Objective 1: Integrated control methods will include the strategic use of anthelmintics, FAMACHA, copper oxide wire particles (COWP), condensed tannin containing forages, complete balanced rations, nematode-trapping fungi, vaccines and resistant breeds. Participating agencies include Louisiana State University (LA), Fort Valley State University (GA), USDA ARS Booneville (AR), Langston University (OK), University of Maryland Western Shore (MD), Delaware State University (DE), Kentucky State University (KU), West Virginia University (WVU) and Auburn University (AU). The importance of evaluating these methods in various combinations is to achieve adequate control with minimal use of anthelmintics. Studies involving condensed tannin containing forages including the legume sericea lespedeza etc. will be conducted at all participating agencies to evaluate potential both as a forage (grazing schemes and fed fresh) and as processed (hay, pellets, cubes, extracts, etc.) products. OK will compare sericea lespedeza with Kobe lespedeza for effect and palatability. Trials in LA, AR and GA will evaluate COWP administered in capsules and in supplement feed. Trials in LA and GA will evaluate nematode-trapping fungus administered in feed and bolus. Trials in LA will evaluate an antigen from Haemonchus contortus as a potential vaccine. Trials at WVU will measure specific immune responses of St. Croix sheep during a primary and challenge infection with H. contortus to elucidate mechanisms of immunity generated by sheep resistant to H. contortus infection. Trials in DE and KY will evaluate the use of breeds resistant to worm infection. AU will continue to collaborate with others to extend and explore genetic analyses of variance covariance to obtain estimates of heritabilities and correlations for traits associated with nematode resistance (eg: FEC, FAMACHA, PAC /immunological indicators etc.) to aid in selection of individuals via EPDs. The development of genetic markers or polymorphisms will be explored by AR and collaborators. Trials in LA and AR will evaluate and compare COWP, sericea lespedeza and complete balanced ration for use in organic farming. Ultimately, the results of these trials will lead to an integrated strategy for controlling worms.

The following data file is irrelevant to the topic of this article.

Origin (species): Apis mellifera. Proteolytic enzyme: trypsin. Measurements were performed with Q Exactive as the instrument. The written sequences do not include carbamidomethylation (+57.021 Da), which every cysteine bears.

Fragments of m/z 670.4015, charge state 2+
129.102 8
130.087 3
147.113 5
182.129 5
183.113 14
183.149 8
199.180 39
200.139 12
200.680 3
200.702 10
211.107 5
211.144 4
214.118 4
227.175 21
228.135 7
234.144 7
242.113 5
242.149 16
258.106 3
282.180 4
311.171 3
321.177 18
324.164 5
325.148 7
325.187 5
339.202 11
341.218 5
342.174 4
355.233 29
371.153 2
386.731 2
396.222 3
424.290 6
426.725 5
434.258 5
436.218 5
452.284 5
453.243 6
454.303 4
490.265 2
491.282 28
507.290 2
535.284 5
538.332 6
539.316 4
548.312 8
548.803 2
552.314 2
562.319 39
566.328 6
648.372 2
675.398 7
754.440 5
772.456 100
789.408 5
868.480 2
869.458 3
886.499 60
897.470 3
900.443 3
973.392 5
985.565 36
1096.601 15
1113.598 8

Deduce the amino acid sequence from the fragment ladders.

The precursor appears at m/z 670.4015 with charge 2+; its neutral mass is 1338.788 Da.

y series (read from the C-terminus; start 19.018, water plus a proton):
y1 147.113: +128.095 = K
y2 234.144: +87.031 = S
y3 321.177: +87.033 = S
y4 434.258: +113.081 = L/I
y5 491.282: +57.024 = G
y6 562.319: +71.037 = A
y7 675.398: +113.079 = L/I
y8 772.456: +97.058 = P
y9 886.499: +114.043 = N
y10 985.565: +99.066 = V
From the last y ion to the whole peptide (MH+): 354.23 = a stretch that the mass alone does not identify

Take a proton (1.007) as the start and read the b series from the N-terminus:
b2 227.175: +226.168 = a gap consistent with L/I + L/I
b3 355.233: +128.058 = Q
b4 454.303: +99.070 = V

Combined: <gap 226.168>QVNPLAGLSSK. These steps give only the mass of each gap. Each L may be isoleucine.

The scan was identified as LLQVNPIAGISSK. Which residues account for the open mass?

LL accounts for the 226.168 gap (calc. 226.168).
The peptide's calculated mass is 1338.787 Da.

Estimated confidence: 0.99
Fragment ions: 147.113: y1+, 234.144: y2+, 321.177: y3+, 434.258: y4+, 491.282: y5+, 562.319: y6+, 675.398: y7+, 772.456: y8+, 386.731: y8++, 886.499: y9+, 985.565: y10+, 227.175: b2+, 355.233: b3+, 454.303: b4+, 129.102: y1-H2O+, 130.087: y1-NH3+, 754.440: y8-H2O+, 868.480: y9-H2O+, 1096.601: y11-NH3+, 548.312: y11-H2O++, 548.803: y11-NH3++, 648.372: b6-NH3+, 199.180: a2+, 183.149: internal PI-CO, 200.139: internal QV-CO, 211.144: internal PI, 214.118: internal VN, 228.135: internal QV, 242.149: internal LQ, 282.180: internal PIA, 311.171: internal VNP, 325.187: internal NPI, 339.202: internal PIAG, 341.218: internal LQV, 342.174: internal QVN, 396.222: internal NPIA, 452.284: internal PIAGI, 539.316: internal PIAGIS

Objective 2: Cool-season and warm-season annual and perennial forages will be established, evaluated and compared to determine forage availability and quality, stocking rate, and animal performance during different stages of production by North Carolina State University and Kentucky State University for goat production systems, and by the USDA-ARS Grazinglands Research Laboratory, Reno, OK, for sheep production systems. At North Carolina State University, other thrusts will be the integration of fodder trees into grazing systems for goats and evaluating the performance and impact of grazing goats on soil nutrient cycling in legume-grass pasture systems.